Are your flowers right for the occasion?

01 Feb 2013

Professor Peter Robertson is founder of Human Insight, designer of the AEM Cube and author of “Always Change a Winning Team.” His work is said to be the new Myers-Briggs Type Indicator (MBTI) of leadership and strategic success, and is used by Phillips to evaluate its innovation teams.

H was recently in Singapore, and we chatted about strategies over steaming bowls of noodles. Peter began with an analogy that I thought was very apt.

“Successful strategies are like a bouquet," he said, “A successful strategy has a particular mix – much like a good bouquet has more than one type of flower. Depending on the purpose of a strategy - conception, early start-up, growth, stabilisation or transition to a new strategy - a different bouquet or team mix is more successful than others.”

“A team that is great at one type of strategy will not be great at another. The leadership team needs to change”, continued Peter.

In other words, specific elements of a team profile are a leading indicator of strategic (and project) success or failure.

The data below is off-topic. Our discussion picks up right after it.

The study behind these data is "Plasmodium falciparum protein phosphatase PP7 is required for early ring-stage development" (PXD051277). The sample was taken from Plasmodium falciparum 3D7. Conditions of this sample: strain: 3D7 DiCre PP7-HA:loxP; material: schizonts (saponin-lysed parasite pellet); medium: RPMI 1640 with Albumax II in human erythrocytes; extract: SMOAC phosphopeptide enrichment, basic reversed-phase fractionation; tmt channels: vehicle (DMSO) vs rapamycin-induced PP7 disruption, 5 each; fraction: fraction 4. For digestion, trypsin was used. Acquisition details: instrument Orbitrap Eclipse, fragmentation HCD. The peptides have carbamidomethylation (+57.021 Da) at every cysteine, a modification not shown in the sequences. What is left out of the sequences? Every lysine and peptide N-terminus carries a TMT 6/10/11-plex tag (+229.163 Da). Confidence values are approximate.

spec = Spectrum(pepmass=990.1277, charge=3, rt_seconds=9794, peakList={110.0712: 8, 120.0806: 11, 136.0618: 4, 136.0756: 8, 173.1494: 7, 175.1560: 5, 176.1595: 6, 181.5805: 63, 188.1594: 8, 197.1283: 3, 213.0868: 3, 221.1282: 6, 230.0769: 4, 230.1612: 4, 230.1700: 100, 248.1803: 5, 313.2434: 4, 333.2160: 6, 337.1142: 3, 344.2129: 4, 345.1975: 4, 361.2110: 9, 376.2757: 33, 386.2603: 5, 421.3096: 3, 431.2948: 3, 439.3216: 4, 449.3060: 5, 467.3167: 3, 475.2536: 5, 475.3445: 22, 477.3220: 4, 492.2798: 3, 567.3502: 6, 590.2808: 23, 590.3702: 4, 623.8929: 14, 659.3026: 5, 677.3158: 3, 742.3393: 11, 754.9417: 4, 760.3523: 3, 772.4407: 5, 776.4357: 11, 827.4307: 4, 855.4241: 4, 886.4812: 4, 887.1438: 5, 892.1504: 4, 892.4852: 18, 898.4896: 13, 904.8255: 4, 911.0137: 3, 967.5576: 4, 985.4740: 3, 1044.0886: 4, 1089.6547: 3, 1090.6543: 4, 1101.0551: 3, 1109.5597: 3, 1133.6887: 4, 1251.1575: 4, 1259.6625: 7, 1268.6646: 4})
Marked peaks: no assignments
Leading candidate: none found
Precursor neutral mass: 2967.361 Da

Continuing with bouquets, think of companies and projects as a fertile field experiencing the four seasons. Many companies focus only on the summer of growth and the harvest of autumn, completely forgetting that the land has to lay fallow in winter, and be tilled then seeds sown in the spring.

For businesses, teams and strategy, this dynamic is complicated by having different services or businesses at different stages of their business cycle. Some are in harvest, others are in those early stages of growth.

Peter’s key points on balance, teams and strategy:

• Everything goes through cycles of creation, development, growth, maturity/harvest and end;
• Successful teams have specific profiles based on the part of the cycle (or season) they address;
• Strategic weakness exists when there is no handover between teams as the cycle progresses.

Bouquets need changing to keep them fresh. In the same way, if you want successful strategies, then do what Peter’s book says: Always change a winning team.

Do more for strategy, projects and the right team, see Joanne at Joanne Flinn is the author of “The Success Healthcheck for IT Projects” (Wiley 2010).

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